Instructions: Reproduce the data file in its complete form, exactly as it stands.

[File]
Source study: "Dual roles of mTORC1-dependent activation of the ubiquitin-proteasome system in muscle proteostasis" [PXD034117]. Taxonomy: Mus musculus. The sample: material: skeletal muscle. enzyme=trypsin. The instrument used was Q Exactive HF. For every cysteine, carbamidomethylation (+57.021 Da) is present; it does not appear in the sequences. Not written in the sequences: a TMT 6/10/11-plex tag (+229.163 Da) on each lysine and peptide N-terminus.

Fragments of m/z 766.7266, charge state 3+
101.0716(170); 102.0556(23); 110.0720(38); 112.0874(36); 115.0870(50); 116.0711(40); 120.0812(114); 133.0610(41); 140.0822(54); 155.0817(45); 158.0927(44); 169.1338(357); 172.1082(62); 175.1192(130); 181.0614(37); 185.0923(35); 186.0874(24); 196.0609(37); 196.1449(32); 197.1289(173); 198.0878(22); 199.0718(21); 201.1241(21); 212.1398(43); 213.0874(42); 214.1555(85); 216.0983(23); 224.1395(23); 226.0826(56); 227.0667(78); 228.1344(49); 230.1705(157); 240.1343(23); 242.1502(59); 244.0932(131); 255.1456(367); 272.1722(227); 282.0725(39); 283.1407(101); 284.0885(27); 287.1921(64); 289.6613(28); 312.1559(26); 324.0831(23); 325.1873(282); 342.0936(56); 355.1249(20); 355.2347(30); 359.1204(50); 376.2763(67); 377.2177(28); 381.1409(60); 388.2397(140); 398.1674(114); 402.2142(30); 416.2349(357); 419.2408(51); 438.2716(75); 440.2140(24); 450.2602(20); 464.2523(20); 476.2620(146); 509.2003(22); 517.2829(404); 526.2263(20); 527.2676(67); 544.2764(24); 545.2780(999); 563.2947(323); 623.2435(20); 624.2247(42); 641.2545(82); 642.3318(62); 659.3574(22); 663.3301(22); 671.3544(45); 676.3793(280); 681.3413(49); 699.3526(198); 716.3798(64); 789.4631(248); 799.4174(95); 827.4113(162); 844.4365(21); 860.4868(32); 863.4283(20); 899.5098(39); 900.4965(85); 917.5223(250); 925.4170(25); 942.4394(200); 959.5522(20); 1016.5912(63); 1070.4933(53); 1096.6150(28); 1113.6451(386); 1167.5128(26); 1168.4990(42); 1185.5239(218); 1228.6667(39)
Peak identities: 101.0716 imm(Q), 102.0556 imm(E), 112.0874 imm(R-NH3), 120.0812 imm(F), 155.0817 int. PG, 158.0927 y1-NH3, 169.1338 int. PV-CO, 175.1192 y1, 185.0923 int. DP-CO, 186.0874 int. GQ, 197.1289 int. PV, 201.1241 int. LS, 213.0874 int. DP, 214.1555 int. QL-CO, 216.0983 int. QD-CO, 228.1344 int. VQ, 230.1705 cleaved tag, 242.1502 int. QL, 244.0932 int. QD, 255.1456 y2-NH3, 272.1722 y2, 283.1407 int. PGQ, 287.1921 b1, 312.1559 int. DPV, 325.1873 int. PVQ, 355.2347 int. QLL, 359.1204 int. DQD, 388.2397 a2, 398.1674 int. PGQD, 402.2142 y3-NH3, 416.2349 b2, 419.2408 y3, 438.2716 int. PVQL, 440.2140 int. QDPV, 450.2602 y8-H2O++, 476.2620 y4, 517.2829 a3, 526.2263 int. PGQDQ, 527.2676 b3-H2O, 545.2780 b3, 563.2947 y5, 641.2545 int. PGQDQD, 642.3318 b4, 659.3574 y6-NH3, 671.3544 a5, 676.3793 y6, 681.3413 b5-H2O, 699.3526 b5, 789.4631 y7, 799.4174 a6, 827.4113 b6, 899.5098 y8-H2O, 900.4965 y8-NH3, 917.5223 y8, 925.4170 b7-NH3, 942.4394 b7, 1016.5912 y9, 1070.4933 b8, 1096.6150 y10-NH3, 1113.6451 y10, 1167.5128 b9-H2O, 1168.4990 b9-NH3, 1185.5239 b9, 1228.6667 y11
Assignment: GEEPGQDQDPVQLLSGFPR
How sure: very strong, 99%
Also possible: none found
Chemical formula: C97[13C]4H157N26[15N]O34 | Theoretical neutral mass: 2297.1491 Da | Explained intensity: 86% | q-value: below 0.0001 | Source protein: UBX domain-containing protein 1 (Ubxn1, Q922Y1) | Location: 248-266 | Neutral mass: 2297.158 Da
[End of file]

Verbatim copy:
Source study: "Dual roles of mTORC1-dependent activation of the ubiquitin-proteasome system in muscle proteostasis" [PXD034117]. Taxonomy: Mus musculus. The sample: material: skeletal muscle. enzyme=trypsin. The instrument used was Q Exactive HF. For every cysteine, carbamidomethylation (+57.021 Da) is present; it does not appear in the sequences. Not written in the sequences: a TMT 6/10/11-plex tag (+229.163 Da) on each lysine and peptide N-terminus.

Fragments of m/z 766.7266, charge state 3+
101.0716(170); 102.0556(23); 110.0720(38); 112.0874(36); 115.0870(50); 116.0711(40); 120.0812(114); 133.0610(41); 140.0822(54); 155.0817(45); 158.0927(44); 169.1338(357); 172.1082(62); 175.1192(130); 181.0614(37); 185.0923(35); 186.0874(24); 196.0609(37); 196.1449(32); 197.1289(173); 198.0878(22); 199.0718(21); 201.1241(21); 212.1398(43); 213.0874(42); 214.1555(85); 216.0983(23); 224.1395(23); 226.0826(56); 227.0667(78); 228.1344(49); 230.1705(157); 240.1343(23); 242.1502(59); 244.0932(131); 255.1456(367); 272.1722(227); 282.0725(39); 283.1407(101); 284.0885(27); 287.1921(64); 289.6613(28); 312.1559(26); 324.0831(23); 325.1873(282); 342.0936(56); 355.1249(20); 355.2347(30); 359.1204(50); 376.2763(67); 377.2177(28); 381.1409(60); 388.2397(140); 398.1674(114); 402.2142(30); 416.2349(357); 419.2408(51); 438.2716(75); 440.2140(24); 450.2602(20); 464.2523(20); 476.2620(146); 509.2003(22); 517.2829(404); 526.2263(20); 527.2676(67); 544.2764(24); 545.2780(999); 563.2947(323); 623.2435(20); 624.2247(42); 641.2545(82); 642.3318(62); 659.3574(22); 663.3301(22); 671.3544(45); 676.3793(280); 681.3413(49); 699.3526(198); 716.3798(64); 789.4631(248); 799.4174(95); 827.4113(162); 844.4365(21); 860.4868(32); 863.4283(20); 899.5098(39); 900.4965(85); 917.5223(250); 925.4170(25); 942.4394(200); 959.5522(20); 1016.5912(63); 1070.4933(53); 1096.6150(28); 1113.6451(386); 1167.5128(26); 1168.4990(42); 1185.5239(218); 1228.6667(39)
Peak identities: 101.0716 imm(Q), 102.0556 imm(E), 112.0874 imm(R-NH3), 120.0812 imm(F), 155.0817 int. PG, 158.0927 y1-NH3, 169.1338 int. PV-CO, 175.1192 y1, 185.0923 int. DP-CO, 186.0874 int. GQ, 197.1289 int. PV, 201.1241 int. LS, 213.0874 int. DP, 214.1555 int. QL-CO, 216.0983 int. QD-CO, 228.1344 int. VQ, 230.1705 cleaved tag, 242.1502 int. QL, 244.0932 int. QD, 255.1456 y2-NH3, 272.1722 y2, 283.1407 int. PGQ, 287.1921 b1, 312.1559 int. DPV, 325.1873 int. PVQ, 355.2347 int. QLL, 359.1204 int. DQD, 388.2397 a2, 398.1674 int. PGQD, 402.2142 y3-NH3, 416.2349 b2, 419.2408 y3, 438.2716 int. PVQL, 440.2140 int. QDPV, 450.2602 y8-H2O++, 476.2620 y4, 517.2829 a3, 526.2263 int. PGQDQ, 527.2676 b3-H2O, 545.2780 b3, 563.2947 y5, 641.2545 int. PGQDQD, 642.3318 b4, 659.3574 y6-NH3, 671.3544 a5, 676.3793 y6, 681.3413 b5-H2O, 699.3526 b5, 789.4631 y7, 799.4174 a6, 827.4113 b6, 899.5098 y8-H2O, 900.4965 y8-NH3, 917.5223 y8, 925.4170 b7-NH3, 942.4394 b7, 1016.5912 y9, 1070.4933 b8, 1096.6150 y10-NH3, 1113.6451 y10, 1167.5128 b9-H2O, 1168.4990 b9-NH3, 1185.5239 b9, 1228.6667 y11
Assignment: GEEPGQDQDPVQLLSGFPR
How sure: very strong, 99%
Also possible: none found
Chemical formula: C97[13C]4H157N26[15N]O34 | Theoretical neutral mass: 2297.1491 Da | Explained intensity: 86% | q-value: below 0.0001 | Source protein: UBX domain-containing protein 1 (Ubxn1, Q922Y1) | Location: 248-266 | Neutral mass: 2297.158 Da